So long, Bailey, a trusty garden companion
“For me a garden without my dogs would be as empty as a garden without plants.”
— Monty Don, “Nigel: My Family and Other Dogs,” 2017
On Monday, just before 4:30 in the afternoon, I lost my constant companion, Bailey, a border collie mix that our family adopted from the animal shelter 12 years ago. Bailey was already a year and a half old when I first laid eyes on her through the bars of her pen at the shelter. It was summertime, and she lay on the cool, concrete floor panting, one blue eye and one brown eye watching us intently as we approached. I knew instantly she was very smart.
But they told us Bailey had been placed in homes twice before and was brought back to the shelter each time for “barking and anxiety.” My daughter fell in love with an adorable dapple-coated puppy who would be old enough to take home in another week, and this happy, wiggly guy didn’t have the baggage the other dog did. We decided to adopt the puppy, and went home to get ready for a new addition to the family, who we named Luke.
But I couldn’t get Bailey out of my head — her beautiful strawberry and white coat, her freckled snout and those intelligent eyes, one blue, one brown. Long story short, when we went back to the shelter to pick up Luke, we ended up bringing Bailey home, too. For the next 12 years, I was at the center of “Bailey’s World,” the daily routines she insisted on that included following me throughout the house and settling herself so she could keep an eye on me whenever I sat down.
One of Bailey’s favorite pastimes was accompanying me in the garden. I never could talk her into weeding, but she loved to stretch out on the cool, green grass and cheer me on. She would lift her nose high in the air and inhale all of the scents around her with such enthusiasm that it prompted me to do the same. Bailey reminded me to lift my head up from gardening tasks once in a while to appreciate my surroundings (and to make sure she wasn’t lying in the middle of a vegetable bed).
I think many gardeners are also dog lovers, perhaps because gardening is often a lonesome activity with just the plants and earthworms to talk to. In his book, “Nigel,” British gardener, TV host and author Monty Don describes the difference he felt between showing his golden retriever puppy the garden at Longmeadow for the first time and introducing his garden to visiting people.
Don writes, “I always find showing people round tricky, because this garden — any garden — is loaded with so much more than the surface floral display that might be there at any one time or in any season. The whole point of gardens is that they accrue, with all the weight of love and time and care that you might spend on making a long-lasting and deep human relationship. There are good days and bad days, but the strength of the relationship endures.”
People are apt to be judgmental, but dogs don’t have a critical bone in them. “You do not demand any approval or acclaim from your dogs,” Don says. “The whole point was to show Nigel our garden — not what I had done. This was his new kingdom.”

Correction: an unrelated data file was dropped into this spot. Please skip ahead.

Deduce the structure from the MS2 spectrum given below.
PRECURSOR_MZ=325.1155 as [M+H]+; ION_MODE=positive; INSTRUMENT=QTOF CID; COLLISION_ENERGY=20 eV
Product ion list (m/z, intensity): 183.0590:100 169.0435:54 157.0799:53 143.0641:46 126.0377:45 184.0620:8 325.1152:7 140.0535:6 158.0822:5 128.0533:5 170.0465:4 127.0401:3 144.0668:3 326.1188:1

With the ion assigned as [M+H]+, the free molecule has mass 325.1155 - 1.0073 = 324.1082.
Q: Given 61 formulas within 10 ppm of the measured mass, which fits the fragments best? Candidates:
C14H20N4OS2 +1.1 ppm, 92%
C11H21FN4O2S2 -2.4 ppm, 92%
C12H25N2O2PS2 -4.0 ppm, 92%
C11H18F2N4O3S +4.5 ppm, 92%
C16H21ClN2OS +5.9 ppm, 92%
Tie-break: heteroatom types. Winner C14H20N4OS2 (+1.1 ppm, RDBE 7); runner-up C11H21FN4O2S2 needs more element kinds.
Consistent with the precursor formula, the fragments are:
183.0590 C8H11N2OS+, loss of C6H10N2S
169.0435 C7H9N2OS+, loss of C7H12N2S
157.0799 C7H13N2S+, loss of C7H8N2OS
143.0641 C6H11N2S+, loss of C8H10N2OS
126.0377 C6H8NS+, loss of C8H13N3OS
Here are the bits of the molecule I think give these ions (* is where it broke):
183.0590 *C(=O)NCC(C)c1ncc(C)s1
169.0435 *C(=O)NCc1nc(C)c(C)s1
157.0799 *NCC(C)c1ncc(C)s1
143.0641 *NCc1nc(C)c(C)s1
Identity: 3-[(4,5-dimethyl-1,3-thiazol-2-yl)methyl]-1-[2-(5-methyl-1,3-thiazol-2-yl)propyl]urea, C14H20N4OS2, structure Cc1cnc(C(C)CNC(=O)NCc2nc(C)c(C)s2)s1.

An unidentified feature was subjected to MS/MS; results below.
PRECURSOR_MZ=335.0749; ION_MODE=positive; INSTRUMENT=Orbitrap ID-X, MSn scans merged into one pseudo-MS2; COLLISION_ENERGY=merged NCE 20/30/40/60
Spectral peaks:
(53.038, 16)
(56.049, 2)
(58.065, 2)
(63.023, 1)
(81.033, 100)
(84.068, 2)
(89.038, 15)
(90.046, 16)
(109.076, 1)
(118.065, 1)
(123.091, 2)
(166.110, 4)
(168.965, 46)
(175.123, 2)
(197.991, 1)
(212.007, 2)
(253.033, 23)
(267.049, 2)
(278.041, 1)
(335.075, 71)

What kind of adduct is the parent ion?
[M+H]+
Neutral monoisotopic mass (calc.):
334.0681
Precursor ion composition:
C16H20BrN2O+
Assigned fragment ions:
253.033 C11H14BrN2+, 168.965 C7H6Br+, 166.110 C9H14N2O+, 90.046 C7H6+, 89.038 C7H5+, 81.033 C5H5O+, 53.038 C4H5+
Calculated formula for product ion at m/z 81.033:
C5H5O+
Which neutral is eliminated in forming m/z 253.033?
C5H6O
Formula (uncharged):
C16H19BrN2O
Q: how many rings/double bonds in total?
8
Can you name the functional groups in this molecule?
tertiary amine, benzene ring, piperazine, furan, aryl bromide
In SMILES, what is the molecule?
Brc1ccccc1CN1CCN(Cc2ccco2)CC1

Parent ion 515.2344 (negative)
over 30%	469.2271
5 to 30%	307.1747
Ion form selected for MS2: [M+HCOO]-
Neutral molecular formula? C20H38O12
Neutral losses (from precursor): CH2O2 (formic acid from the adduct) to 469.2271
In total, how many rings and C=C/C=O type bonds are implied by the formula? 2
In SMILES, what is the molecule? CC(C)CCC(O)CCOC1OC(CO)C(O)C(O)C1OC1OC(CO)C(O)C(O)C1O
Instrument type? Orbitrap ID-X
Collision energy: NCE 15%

Nigel went on to become the unofficial star of the BBC program “Gardeners’ World,” hosted by Don and filmed at Longmeadow. Nigel died this past May at the age of 12, and was buried in the garden with several fuzzy tennis balls.
For Bailey, I have chosen to cremate her body and spread the ashes around new plantings on our property in Bandon. I learned that cremains are very alkaline, containing high levels of calcium phosphate and sodium. Although plants need these nutrients in small quantities, the high concentrations found in cremains are detrimental to the growth of plants above and around where the ashes are buried. This is the case whether the ashes are placed directly in the ground or in a biodegradable container.
There are products that can be purchased to lower the pH of cremains. One example is The Living Urn, a biodegradable container that comes with a specially formulated soil amendment. The urn can be purchased with or without a young tree of the buyer’s choice, and the company provides a menu of tree options based on your ZIP code that indicates your USDA plant hardiness zone.
I prefer to make my own soil amendment, mixing compost and elemental sulfur with Bailey’s ashes to lower the pH. Rather than adding fresh mixture to the soil at the time of planting, I’ll either sprinkle it around the garden area ahead of time where the new plants will go, or I’ll add garden soil to the mixture and allow the phosphates and sodium to break down over time before planting.
I think Bailey would be happy with this plan. She always enjoyed rolling around in the compost pile, right after I added fresh horse manure and she had just had a bath.
Monty Don has much to say about the happiness shared between people and their dogs. In his book about Nigel he writes, “Happiness is contagious, and happy dogs make for happier owners and vice versa. When our dogs wriggle with evident pleasure at seeing us, we instantly feel better about ourselves and the world. We are made happier by their happiness.”
Bailey certainly made me a happier person, and I believe I helped her become a happier dog. I will especially miss her company in the garden. It will be hard not to see her nearby, one blue eye, one brown watching intently to make sure I get every weed.
Rhonda Nowak is a Rogue Valley gardener, teacher and writer. Email her at Rnowak39@gmail.com. For more about gardening, check out her podcasts at https://mailtribune.com/podcasts/the-literary-gardener and her blogs at www.literarygardener.com.